How Nashville will play a critical role in developing the COVID-19 vaccine
Clinical Research Associates, housed in a nondescript Midtown building, will administer two clinical trials for a COVID-19 vaccine. (Photo: John Partipilo)
In the national race to develop a vaccine against COVID-19, officially dubbed “Operation Warp Speed,” Nashville residents are at the starting gate.
Two major Phase III vaccine trials are separately getting underway at Vanderbilt University Medical Center and Meharry Medical College. A Nashville research firm is tentatively partnering with the Metro Health Department on two additional Phase III trials, bringing the total conducted in Nashville to at least four. Additional trials are expected to be announced as new potential vaccines are readied for testing.
The city’s high infection rates coupled with the presence of major research institutions with long experience conducting clinical trials means thousands of Nashvillians will be part of an unprecedented and coordinated effort to enroll 30,000 people nationwide to participate in trials for a potential vaccine in the coming months.
“I’m excited about it because it means that Nashville will have a robust participation in vaccine studies,” said Dr. James Hildreth, an immunologist and Meharry’s president and chief operating officer. “It is going to break a record for fastest-vaccine ever, as is becoming increasingly clear.”
Meharry and Vanderblt are part of the global HIV Vaccines Research Network, a decades-old collaborative international effort among scientists researching potential vaccines that in the past six months has been abruptly redeployed to respond to the COVID-19 pandemic.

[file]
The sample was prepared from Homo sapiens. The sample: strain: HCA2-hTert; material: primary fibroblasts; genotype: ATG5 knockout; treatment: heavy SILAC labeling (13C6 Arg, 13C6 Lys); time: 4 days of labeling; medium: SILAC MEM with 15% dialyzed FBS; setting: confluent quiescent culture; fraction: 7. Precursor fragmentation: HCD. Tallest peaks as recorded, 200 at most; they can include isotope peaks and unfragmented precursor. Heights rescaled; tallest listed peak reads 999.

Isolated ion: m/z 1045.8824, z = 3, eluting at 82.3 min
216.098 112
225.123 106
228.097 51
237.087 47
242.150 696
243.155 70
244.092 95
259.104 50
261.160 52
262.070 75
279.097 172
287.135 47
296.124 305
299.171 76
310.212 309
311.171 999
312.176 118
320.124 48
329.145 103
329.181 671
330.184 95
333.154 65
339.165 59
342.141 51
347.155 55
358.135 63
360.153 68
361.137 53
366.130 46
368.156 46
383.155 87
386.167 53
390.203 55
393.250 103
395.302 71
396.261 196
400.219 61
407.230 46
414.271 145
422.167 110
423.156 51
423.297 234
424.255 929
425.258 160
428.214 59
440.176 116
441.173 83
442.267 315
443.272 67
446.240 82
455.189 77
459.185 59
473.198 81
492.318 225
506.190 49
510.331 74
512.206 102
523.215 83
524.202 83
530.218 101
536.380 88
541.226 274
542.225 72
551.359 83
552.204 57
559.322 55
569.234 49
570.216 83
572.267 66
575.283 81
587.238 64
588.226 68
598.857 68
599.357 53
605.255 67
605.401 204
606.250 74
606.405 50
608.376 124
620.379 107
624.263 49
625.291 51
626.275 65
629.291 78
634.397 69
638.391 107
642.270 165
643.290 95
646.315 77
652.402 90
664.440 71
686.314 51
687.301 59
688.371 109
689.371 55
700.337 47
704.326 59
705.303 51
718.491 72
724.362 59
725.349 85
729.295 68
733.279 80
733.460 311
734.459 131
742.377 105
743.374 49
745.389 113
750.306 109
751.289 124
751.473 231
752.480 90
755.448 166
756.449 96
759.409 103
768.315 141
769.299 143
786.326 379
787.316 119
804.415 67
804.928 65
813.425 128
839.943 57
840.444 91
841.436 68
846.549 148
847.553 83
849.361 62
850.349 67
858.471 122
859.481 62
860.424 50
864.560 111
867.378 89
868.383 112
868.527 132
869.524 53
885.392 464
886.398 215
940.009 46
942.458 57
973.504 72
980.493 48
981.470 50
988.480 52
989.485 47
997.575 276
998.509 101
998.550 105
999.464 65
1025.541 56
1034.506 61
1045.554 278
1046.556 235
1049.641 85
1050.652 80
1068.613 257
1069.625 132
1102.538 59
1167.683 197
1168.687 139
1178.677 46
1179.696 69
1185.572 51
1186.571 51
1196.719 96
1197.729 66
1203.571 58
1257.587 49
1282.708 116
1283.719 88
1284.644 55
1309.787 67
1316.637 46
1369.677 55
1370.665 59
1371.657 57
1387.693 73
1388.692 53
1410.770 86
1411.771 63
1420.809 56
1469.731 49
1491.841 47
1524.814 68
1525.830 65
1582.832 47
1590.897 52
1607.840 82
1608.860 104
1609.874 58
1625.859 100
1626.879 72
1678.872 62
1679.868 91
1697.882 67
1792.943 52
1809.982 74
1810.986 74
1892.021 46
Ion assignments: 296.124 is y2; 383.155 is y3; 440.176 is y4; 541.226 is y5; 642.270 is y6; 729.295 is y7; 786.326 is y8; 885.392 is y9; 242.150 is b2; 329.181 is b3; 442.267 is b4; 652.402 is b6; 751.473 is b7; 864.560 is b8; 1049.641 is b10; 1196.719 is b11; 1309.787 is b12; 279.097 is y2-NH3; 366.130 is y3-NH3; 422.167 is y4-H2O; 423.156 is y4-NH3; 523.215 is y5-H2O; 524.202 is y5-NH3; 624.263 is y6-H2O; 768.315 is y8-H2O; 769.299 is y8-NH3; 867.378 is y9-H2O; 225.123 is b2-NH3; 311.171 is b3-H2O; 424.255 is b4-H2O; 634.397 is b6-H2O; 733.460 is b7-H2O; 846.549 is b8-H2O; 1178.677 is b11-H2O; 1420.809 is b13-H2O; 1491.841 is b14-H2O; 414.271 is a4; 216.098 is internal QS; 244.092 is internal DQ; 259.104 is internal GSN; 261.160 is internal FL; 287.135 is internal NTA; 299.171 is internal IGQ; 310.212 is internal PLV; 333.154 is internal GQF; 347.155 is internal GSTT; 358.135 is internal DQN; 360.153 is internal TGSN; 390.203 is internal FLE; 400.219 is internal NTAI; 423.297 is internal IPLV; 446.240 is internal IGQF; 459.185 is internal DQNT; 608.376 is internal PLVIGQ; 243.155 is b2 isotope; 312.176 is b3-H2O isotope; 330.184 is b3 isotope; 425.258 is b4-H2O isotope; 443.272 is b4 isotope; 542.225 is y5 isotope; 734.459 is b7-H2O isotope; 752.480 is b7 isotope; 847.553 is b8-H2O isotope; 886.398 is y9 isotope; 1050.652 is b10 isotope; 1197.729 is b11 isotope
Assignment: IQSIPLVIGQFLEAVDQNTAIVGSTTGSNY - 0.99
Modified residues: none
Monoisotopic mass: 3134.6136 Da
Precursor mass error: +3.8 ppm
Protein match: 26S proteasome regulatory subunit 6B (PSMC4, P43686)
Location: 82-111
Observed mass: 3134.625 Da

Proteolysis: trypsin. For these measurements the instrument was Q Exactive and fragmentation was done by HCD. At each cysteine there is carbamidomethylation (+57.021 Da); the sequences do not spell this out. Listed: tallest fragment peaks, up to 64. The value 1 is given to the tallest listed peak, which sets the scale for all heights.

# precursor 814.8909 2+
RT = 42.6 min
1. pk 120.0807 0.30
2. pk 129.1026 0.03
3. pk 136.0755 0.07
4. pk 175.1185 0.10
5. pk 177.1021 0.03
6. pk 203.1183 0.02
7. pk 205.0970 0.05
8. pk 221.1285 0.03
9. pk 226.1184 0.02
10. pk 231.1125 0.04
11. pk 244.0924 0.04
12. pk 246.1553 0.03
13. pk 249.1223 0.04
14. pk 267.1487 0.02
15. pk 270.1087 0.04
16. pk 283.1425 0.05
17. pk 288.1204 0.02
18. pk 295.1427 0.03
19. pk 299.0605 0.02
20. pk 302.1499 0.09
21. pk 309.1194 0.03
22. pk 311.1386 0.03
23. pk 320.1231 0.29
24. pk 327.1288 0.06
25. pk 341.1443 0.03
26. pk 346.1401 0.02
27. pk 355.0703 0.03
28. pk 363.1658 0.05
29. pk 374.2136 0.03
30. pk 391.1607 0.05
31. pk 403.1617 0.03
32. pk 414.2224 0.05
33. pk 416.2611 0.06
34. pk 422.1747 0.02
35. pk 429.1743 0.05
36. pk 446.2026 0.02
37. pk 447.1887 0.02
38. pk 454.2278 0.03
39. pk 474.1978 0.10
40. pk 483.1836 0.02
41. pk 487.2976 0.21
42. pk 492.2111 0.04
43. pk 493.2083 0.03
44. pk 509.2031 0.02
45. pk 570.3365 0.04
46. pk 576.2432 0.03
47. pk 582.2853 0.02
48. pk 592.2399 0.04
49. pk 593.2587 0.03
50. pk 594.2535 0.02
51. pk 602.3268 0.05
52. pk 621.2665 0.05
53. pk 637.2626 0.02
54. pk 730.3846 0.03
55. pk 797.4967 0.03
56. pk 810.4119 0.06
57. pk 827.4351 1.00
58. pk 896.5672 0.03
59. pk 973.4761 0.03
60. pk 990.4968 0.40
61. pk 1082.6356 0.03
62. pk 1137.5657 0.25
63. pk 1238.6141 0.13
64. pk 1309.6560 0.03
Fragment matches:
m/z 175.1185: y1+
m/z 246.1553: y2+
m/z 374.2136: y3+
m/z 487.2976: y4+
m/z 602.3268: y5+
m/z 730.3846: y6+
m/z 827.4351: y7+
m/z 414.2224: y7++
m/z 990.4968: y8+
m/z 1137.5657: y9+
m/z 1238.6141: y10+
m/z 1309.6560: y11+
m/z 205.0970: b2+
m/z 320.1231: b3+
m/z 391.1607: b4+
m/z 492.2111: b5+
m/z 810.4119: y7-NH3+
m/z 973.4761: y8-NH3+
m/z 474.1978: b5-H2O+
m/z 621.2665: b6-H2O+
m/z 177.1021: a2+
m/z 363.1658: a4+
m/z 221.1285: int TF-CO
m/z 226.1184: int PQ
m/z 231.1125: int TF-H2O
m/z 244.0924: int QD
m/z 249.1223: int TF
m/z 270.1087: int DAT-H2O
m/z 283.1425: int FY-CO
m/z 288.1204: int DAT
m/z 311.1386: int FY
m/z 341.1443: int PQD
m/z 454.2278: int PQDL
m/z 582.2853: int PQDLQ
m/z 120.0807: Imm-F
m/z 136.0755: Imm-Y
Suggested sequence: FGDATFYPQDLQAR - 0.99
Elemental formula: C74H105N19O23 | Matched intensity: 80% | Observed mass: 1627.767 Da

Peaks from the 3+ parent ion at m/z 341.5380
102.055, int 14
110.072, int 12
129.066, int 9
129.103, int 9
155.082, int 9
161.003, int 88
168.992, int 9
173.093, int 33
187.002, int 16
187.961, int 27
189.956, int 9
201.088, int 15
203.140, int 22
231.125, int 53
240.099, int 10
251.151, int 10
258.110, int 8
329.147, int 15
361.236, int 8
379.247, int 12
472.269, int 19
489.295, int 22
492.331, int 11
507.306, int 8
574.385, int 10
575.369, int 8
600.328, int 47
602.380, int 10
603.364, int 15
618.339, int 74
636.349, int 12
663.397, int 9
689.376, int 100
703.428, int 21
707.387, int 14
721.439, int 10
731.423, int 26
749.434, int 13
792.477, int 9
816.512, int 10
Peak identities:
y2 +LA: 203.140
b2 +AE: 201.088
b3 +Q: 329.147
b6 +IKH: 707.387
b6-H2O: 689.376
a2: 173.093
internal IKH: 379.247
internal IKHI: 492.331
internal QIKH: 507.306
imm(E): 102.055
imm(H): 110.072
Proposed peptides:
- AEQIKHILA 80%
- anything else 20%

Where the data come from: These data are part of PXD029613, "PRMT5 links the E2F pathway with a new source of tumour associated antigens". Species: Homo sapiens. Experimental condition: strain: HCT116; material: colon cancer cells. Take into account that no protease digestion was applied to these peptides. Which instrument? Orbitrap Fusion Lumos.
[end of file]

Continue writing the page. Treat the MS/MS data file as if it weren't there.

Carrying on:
In February, Dr. Hildreth and his staff were gearing up to test a potential new HIV vaccine. By March, those plans had come to a halt and those clinics became part of the newly formed National Institute of Health’s COVID-19 Prevention Trials Network.
“A lot of the preparations we were making for HIV turned out to be preparations for COVID 19,” he said. “There’s no way in February when we were finalizing our plans for HIV that we could have known that a month later we would completely be shifting our gears to do something different.”
Meharry plans to enroll more than 300 volunteers, working out of its Clinical Trials Research Center on the Meharry campus. Dr. Hildreth said their focus will be to encourage and enroll as many minority individuals as possible “because we have just got to know that the vaccine works in that group.”
“We’ll have a vaccine to this virus in certainly less than two years,” he said. “It’s certainly not going to be a year in my opinion, as others have said. But it’s certainly going to be less than two years.”